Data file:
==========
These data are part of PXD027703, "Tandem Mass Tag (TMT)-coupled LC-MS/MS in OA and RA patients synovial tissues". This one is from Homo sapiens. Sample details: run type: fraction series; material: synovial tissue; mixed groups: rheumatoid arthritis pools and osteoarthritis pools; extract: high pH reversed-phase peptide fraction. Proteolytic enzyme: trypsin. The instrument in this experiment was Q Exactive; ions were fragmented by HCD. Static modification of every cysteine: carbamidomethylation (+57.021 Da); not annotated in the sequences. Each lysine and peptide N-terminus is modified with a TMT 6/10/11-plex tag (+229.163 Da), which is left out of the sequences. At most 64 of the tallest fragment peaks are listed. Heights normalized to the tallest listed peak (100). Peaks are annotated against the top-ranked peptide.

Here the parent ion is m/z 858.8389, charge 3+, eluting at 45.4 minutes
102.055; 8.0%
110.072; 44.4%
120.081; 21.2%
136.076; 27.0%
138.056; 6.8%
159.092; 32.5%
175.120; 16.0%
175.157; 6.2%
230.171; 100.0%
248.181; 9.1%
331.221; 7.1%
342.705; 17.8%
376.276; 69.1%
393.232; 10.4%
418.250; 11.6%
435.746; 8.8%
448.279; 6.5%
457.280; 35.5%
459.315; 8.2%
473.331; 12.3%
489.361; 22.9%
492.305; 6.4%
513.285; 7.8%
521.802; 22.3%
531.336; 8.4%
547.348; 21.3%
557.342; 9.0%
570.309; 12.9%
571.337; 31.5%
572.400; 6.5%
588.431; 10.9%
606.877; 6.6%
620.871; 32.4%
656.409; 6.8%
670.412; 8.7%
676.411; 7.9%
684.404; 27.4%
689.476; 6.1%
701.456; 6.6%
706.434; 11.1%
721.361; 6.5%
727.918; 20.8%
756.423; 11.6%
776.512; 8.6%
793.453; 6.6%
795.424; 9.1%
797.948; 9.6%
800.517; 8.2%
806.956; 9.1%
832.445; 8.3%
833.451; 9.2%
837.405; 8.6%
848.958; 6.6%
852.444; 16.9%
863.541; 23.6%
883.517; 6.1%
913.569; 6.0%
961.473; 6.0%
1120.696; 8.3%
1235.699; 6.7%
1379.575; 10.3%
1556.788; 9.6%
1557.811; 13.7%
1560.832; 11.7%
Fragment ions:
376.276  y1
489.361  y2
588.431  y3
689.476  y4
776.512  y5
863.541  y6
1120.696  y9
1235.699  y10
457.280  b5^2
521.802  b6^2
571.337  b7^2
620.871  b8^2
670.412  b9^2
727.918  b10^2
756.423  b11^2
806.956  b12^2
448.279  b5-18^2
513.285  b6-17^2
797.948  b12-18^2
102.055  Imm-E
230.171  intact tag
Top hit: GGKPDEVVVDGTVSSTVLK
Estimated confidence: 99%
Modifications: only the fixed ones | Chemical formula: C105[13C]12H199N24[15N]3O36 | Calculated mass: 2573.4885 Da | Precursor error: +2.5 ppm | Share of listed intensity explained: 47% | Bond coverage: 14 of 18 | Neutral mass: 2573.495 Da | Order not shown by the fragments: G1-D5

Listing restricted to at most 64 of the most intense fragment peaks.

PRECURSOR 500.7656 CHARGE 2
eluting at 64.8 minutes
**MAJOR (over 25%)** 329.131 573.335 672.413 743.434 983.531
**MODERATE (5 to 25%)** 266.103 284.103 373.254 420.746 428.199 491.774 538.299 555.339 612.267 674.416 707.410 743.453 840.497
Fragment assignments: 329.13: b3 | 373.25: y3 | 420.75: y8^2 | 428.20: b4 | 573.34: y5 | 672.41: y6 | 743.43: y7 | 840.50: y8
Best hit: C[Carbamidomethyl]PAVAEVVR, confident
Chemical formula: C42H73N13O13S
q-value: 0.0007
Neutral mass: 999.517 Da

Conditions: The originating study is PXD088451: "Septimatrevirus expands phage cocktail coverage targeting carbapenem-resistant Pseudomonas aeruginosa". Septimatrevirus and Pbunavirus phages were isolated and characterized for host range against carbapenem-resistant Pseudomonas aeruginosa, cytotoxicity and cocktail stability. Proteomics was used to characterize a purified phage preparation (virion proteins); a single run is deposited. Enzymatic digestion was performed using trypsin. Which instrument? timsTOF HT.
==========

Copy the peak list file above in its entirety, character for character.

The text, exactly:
These data are part of PXD027703, "Tandem Mass Tag (TMT)-coupled LC-MS/MS in OA and RA patients synovial tissues". This one is from Homo sapiens. Sample details: run type: fraction series; material: synovial tissue; mixed groups: rheumatoid arthritis pools and osteoarthritis pools; extract: high pH reversed-phase peptide fraction. Proteolytic enzyme: trypsin. The instrument in this experiment was Q Exactive; ions were fragmented by HCD. Static modification of every cysteine: carbamidomethylation (+57.021 Da); not annotated in the sequences. Each lysine and peptide N-terminus is modified with a TMT 6/10/11-plex tag (+229.163 Da), which is left out of the sequences. At most 64 of the tallest fragment peaks are listed. Heights normalized to the tallest listed peak (100). Peaks are annotated against the top-ranked peptide.

Here the parent ion is m/z 858.8389, charge 3+, eluting at 45.4 minutes
102.055; 8.0%
110.072; 44.4%
120.081; 21.2%
136.076; 27.0%
138.056; 6.8%
159.092; 32.5%
175.120; 16.0%
175.157; 6.2%
230.171; 100.0%
248.181; 9.1%
331.221; 7.1%
342.705; 17.8%
376.276; 69.1%
393.232; 10.4%
418.250; 11.6%
435.746; 8.8%
448.279; 6.5%
457.280; 35.5%
459.315; 8.2%
473.331; 12.3%
489.361; 22.9%
492.305; 6.4%
513.285; 7.8%
521.802; 22.3%
531.336; 8.4%
547.348; 21.3%
557.342; 9.0%
570.309; 12.9%
571.337; 31.5%
572.400; 6.5%
588.431; 10.9%
606.877; 6.6%
620.871; 32.4%
656.409; 6.8%
670.412; 8.7%
676.411; 7.9%
684.404; 27.4%
689.476; 6.1%
701.456; 6.6%
706.434; 11.1%
721.361; 6.5%
727.918; 20.8%
756.423; 11.6%
776.512; 8.6%
793.453; 6.6%
795.424; 9.1%
797.948; 9.6%
800.517; 8.2%
806.956; 9.1%
832.445; 8.3%
833.451; 9.2%
837.405; 8.6%
848.958; 6.6%
852.444; 16.9%
863.541; 23.6%
883.517; 6.1%
913.569; 6.0%
961.473; 6.0%
1120.696; 8.3%
1235.699; 6.7%
1379.575; 10.3%
1556.788; 9.6%
1557.811; 13.7%
1560.832; 11.7%
Fragment ions:
376.276  y1
489.361  y2
588.431  y3
689.476  y4
776.512  y5
863.541  y6
1120.696  y9
1235.699  y10
457.280  b5^2
521.802  b6^2
571.337  b7^2
620.871  b8^2
670.412  b9^2
727.918  b10^2
756.423  b11^2
806.956  b12^2
448.279  b5-18^2
513.285  b6-17^2
797.948  b12-18^2
102.055  Imm-E
230.171  intact tag
Top hit: GGKPDEVVVDGTVSSTVLK
Estimated confidence: 99%
Modifications: only the fixed ones | Chemical formula: C105[13C]12H199N24[15N]3O36 | Calculated mass: 2573.4885 Da | Precursor error: +2.5 ppm | Share of listed intensity explained: 47% | Bond coverage: 14 of 18 | Neutral mass: 2573.495 Da | Order not shown by the fragments: G1-D5

Listing restricted to at most 64 of the most intense fragment peaks.

PRECURSOR 500.7656 CHARGE 2
eluting at 64.8 minutes
**MAJOR (over 25%)** 329.131 573.335 672.413 743.434 983.531
**MODERATE (5 to 25%)** 266.103 284.103 373.254 420.746 428.199 491.774 538.299 555.339 612.267 674.416 707.410 743.453 840.497
Fragment assignments: 329.13: b3 | 373.25: y3 | 420.75: y8^2 | 428.20: b4 | 573.34: y5 | 672.41: y6 | 743.43: y7 | 840.50: y8
Best hit: C[Carbamidomethyl]PAVAEVVR, confident
Chemical formula: C42H73N13O13S
q-value: 0.0007
Neutral mass: 999.517 Da

Conditions: The originating study is PXD088451: "Septimatrevirus expands phage cocktail coverage targeting carbapenem-resistant Pseudomonas aeruginosa". Septimatrevirus and Pbunavirus phages were isolated and characterized for host range against carbapenem-resistant Pseudomonas aeruginosa, cytotoxicity and cocktail stability. Proteomics was used to characterize a purified phage preparation (virion proteins); a single run is deposited. Enzymatic digestion was performed using trypsin. Which instrument? timsTOF HT.